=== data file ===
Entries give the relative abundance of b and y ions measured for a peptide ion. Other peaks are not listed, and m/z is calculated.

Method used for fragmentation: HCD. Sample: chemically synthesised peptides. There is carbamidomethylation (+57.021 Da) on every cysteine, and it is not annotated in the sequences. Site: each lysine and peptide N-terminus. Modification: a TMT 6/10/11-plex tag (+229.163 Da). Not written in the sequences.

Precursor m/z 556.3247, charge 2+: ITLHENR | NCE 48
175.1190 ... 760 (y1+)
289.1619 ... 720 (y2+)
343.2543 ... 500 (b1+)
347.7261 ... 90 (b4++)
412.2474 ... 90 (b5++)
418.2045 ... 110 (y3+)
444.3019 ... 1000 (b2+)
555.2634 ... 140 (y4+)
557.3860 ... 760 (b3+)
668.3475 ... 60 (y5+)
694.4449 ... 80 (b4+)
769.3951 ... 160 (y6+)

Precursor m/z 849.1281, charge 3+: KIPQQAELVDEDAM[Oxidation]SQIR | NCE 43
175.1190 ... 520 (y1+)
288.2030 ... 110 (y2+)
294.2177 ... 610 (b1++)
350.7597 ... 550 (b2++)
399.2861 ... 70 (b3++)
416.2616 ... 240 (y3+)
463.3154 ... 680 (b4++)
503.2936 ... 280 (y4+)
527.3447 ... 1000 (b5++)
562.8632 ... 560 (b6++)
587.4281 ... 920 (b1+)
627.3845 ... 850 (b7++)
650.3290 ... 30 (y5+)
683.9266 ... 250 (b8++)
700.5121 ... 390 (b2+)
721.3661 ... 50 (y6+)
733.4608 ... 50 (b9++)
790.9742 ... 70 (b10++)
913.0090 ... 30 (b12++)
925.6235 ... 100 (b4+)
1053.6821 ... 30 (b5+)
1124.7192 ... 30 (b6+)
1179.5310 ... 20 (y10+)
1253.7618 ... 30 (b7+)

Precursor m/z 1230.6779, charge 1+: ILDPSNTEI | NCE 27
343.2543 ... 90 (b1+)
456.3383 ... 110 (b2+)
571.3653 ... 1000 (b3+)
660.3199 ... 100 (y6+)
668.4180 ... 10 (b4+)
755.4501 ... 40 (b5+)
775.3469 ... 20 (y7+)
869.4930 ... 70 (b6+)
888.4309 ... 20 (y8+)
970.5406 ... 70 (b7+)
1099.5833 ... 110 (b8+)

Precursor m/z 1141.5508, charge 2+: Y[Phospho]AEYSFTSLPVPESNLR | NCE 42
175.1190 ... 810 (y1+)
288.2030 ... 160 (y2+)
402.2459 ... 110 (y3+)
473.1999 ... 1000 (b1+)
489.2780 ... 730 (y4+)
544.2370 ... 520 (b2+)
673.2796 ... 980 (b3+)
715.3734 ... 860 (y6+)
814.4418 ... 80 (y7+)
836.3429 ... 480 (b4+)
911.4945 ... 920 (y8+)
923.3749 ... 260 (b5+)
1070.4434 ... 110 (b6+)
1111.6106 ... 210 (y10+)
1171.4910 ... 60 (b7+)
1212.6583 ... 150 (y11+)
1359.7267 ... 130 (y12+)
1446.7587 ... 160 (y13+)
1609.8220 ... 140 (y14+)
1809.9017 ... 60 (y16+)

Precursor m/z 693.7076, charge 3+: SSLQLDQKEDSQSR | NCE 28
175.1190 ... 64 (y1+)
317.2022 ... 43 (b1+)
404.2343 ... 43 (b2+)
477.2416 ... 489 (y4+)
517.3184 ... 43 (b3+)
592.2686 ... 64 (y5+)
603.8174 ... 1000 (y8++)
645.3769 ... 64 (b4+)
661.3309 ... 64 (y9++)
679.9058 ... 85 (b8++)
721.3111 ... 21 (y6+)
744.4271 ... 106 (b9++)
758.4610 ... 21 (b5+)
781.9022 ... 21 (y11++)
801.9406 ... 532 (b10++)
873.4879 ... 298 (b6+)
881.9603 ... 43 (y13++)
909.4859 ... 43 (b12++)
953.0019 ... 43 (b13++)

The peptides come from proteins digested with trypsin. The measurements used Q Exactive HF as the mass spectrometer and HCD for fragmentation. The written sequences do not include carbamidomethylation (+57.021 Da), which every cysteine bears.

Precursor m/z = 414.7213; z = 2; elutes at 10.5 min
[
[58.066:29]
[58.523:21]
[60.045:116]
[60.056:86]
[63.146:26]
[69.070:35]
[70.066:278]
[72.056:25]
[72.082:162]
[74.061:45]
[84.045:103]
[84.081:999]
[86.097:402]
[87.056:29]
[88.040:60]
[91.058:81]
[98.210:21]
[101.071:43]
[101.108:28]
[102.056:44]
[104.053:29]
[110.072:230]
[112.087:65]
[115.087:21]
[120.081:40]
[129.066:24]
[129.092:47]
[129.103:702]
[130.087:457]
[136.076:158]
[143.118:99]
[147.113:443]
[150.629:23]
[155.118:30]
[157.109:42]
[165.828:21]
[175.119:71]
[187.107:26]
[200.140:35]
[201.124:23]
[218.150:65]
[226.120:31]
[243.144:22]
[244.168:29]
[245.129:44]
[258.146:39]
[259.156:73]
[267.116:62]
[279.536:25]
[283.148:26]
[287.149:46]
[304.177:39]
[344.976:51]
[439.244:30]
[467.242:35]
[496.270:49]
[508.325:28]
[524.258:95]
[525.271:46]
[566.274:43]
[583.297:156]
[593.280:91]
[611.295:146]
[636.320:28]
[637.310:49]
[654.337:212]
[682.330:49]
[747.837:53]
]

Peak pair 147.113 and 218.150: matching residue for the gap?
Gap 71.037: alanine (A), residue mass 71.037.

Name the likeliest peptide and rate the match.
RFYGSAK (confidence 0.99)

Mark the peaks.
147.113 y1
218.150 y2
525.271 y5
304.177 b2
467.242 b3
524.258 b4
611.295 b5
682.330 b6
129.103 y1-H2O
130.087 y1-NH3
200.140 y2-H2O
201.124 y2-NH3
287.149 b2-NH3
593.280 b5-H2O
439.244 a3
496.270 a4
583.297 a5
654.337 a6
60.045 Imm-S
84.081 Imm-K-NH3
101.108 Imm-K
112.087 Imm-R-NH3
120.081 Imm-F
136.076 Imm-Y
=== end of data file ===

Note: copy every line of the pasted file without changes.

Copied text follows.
Entries give the relative abundance of b and y ions measured for a peptide ion. Other peaks are not listed, and m/z is calculated.

Method used for fragmentation: HCD. Sample: chemically synthesised peptides. There is carbamidomethylation (+57.021 Da) on every cysteine, and it is not annotated in the sequences. Site: each lysine and peptide N-terminus. Modification: a TMT 6/10/11-plex tag (+229.163 Da). Not written in the sequences.

Precursor m/z 556.3247, charge 2+: ITLHENR | NCE 48
175.1190 ... 760 (y1+)
289.1619 ... 720 (y2+)
343.2543 ... 500 (b1+)
347.7261 ... 90 (b4++)
412.2474 ... 90 (b5++)
418.2045 ... 110 (y3+)
444.3019 ... 1000 (b2+)
555.2634 ... 140 (y4+)
557.3860 ... 760 (b3+)
668.3475 ... 60 (y5+)
694.4449 ... 80 (b4+)
769.3951 ... 160 (y6+)

Precursor m/z 849.1281, charge 3+: KIPQQAELVDEDAM[Oxidation]SQIR | NCE 43
175.1190 ... 520 (y1+)
288.2030 ... 110 (y2+)
294.2177 ... 610 (b1++)
350.7597 ... 550 (b2++)
399.2861 ... 70 (b3++)
416.2616 ... 240 (y3+)
463.3154 ... 680 (b4++)
503.2936 ... 280 (y4+)
527.3447 ... 1000 (b5++)
562.8632 ... 560 (b6++)
587.4281 ... 920 (b1+)
627.3845 ... 850 (b7++)
650.3290 ... 30 (y5+)
683.9266 ... 250 (b8++)
700.5121 ... 390 (b2+)
721.3661 ... 50 (y6+)
733.4608 ... 50 (b9++)
790.9742 ... 70 (b10++)
913.0090 ... 30 (b12++)
925.6235 ... 100 (b4+)
1053.6821 ... 30 (b5+)
1124.7192 ... 30 (b6+)
1179.5310 ... 20 (y10+)
1253.7618 ... 30 (b7+)

Precursor m/z 1230.6779, charge 1+: ILDPSNTEI | NCE 27
343.2543 ... 90 (b1+)
456.3383 ... 110 (b2+)
571.3653 ... 1000 (b3+)
660.3199 ... 100 (y6+)
668.4180 ... 10 (b4+)
755.4501 ... 40 (b5+)
775.3469 ... 20 (y7+)
869.4930 ... 70 (b6+)
888.4309 ... 20 (y8+)
970.5406 ... 70 (b7+)
1099.5833 ... 110 (b8+)

Precursor m/z 1141.5508, charge 2+: Y[Phospho]AEYSFTSLPVPESNLR | NCE 42
175.1190 ... 810 (y1+)
288.2030 ... 160 (y2+)
402.2459 ... 110 (y3+)
473.1999 ... 1000 (b1+)
489.2780 ... 730 (y4+)
544.2370 ... 520 (b2+)
673.2796 ... 980 (b3+)
715.3734 ... 860 (y6+)
814.4418 ... 80 (y7+)
836.3429 ... 480 (b4+)
911.4945 ... 920 (y8+)
923.3749 ... 260 (b5+)
1070.4434 ... 110 (b6+)
1111.6106 ... 210 (y10+)
1171.4910 ... 60 (b7+)
1212.6583 ... 150 (y11+)
1359.7267 ... 130 (y12+)
1446.7587 ... 160 (y13+)
1609.8220 ... 140 (y14+)
1809.9017 ... 60 (y16+)

Precursor m/z 693.7076, charge 3+: SSLQLDQKEDSQSR | NCE 28
175.1190 ... 64 (y1+)
317.2022 ... 43 (b1+)
404.2343 ... 43 (b2+)
477.2416 ... 489 (y4+)
517.3184 ... 43 (b3+)
592.2686 ... 64 (y5+)
603.8174 ... 1000 (y8++)
645.3769 ... 64 (b4+)
661.3309 ... 64 (y9++)
679.9058 ... 85 (b8++)
721.3111 ... 21 (y6+)
744.4271 ... 106 (b9++)
758.4610 ... 21 (b5+)
781.9022 ... 21 (y11++)
801.9406 ... 532 (b10++)
873.4879 ... 298 (b6+)
881.9603 ... 43 (y13++)
909.4859 ... 43 (b12++)
953.0019 ... 43 (b13++)

The peptides come from proteins digested with trypsin. The measurements used Q Exactive HF as the mass spectrometer and HCD for fragmentation. The written sequences do not include carbamidomethylation (+57.021 Da), which every cysteine bears.

Precursor m/z = 414.7213; z = 2; elutes at 10.5 min
[
[58.066:29]
[58.523:21]
[60.045:116]
[60.056:86]
[63.146:26]
[69.070:35]
[70.066:278]
[72.056:25]
[72.082:162]
[74.061:45]
[84.045:103]
[84.081:999]
[86.097:402]
[87.056:29]
[88.040:60]
[91.058:81]
[98.210:21]
[101.071:43]
[101.108:28]
[102.056:44]
[104.053:29]
[110.072:230]
[112.087:65]
[115.087:21]
[120.081:40]
[129.066:24]
[129.092:47]
[129.103:702]
[130.087:457]
[136.076:158]
[143.118:99]
[147.113:443]
[150.629:23]
[155.118:30]
[157.109:42]
[165.828:21]
[175.119:71]
[187.107:26]
[200.140:35]
[201.124:23]
[218.150:65]
[226.120:31]
[243.144:22]
[244.168:29]
[245.129:44]
[258.146:39]
[259.156:73]
[267.116:62]
[279.536:25]
[283.148:26]
[287.149:46]
[304.177:39]
[344.976:51]
[439.244:30]
[467.242:35]
[496.270:49]
[508.325:28]
[524.258:95]
[525.271:46]
[566.274:43]
[583.297:156]
[593.280:91]
[611.295:146]
[636.320:28]
[637.310:49]
[654.337:212]
[682.330:49]
[747.837:53]
]

Peak pair 147.113 and 218.150: matching residue for the gap?
Gap 71.037: alanine (A), residue mass 71.037.

Name the likeliest peptide and rate the match.
RFYGSAK (confidence 0.99)

Mark the peaks.
147.113 y1
218.150 y2
525.271 y5
304.177 b2
467.242 b3
524.258 b4
611.295 b5
682.330 b6
129.103 y1-H2O
130.087 y1-NH3
200.140 y2-H2O
201.124 y2-NH3
287.149 b2-NH3
593.280 b5-H2O
439.244 a3
496.270 a4
583.297 a5
654.337 a6
60.045 Imm-S
84.081 Imm-K-NH3
101.108 Imm-K
112.087 Imm-R-NH3
120.081 Imm-F
136.076 Imm-Y